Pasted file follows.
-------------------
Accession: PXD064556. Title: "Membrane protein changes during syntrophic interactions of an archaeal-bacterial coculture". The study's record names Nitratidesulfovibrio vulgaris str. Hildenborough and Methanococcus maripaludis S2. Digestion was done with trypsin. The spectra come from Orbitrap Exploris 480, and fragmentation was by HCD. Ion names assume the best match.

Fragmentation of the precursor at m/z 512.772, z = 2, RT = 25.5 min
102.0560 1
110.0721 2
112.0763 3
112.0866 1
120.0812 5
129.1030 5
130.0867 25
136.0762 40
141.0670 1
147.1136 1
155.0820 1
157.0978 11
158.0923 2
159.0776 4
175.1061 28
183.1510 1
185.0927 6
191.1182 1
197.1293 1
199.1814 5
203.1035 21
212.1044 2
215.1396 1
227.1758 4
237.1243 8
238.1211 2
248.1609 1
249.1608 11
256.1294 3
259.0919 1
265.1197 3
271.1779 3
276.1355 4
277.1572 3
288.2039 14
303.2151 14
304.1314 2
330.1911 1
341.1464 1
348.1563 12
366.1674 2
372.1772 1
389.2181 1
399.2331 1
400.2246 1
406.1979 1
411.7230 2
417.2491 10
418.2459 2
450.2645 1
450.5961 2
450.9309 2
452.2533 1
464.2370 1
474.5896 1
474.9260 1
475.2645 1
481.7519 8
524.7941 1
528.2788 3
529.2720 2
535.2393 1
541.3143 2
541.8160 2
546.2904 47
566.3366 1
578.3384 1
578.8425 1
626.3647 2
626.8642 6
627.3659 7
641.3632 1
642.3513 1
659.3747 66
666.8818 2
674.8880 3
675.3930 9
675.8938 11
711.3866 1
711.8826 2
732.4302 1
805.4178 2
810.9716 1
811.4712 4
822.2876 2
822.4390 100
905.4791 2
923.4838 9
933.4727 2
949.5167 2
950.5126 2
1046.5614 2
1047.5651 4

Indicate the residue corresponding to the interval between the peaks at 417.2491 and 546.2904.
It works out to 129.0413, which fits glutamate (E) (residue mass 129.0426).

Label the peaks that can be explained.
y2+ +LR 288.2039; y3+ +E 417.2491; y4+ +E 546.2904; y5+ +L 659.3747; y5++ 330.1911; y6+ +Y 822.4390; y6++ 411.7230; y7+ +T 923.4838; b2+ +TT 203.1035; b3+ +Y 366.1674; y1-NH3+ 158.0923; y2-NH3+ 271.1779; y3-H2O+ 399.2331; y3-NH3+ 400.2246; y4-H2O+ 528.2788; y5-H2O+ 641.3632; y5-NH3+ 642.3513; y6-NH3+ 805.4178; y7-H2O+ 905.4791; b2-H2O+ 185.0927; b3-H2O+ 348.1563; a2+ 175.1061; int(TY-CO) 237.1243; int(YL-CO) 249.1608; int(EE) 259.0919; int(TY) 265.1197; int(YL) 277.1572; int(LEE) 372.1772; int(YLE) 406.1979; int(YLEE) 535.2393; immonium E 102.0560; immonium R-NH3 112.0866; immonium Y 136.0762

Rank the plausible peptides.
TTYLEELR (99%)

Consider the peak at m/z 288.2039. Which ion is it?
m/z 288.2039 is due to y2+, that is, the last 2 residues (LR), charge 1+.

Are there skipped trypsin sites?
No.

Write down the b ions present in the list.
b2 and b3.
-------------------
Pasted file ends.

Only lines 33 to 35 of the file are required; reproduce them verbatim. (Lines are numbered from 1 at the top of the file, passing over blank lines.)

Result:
265.1197 3
271.1779 3
276.1355 4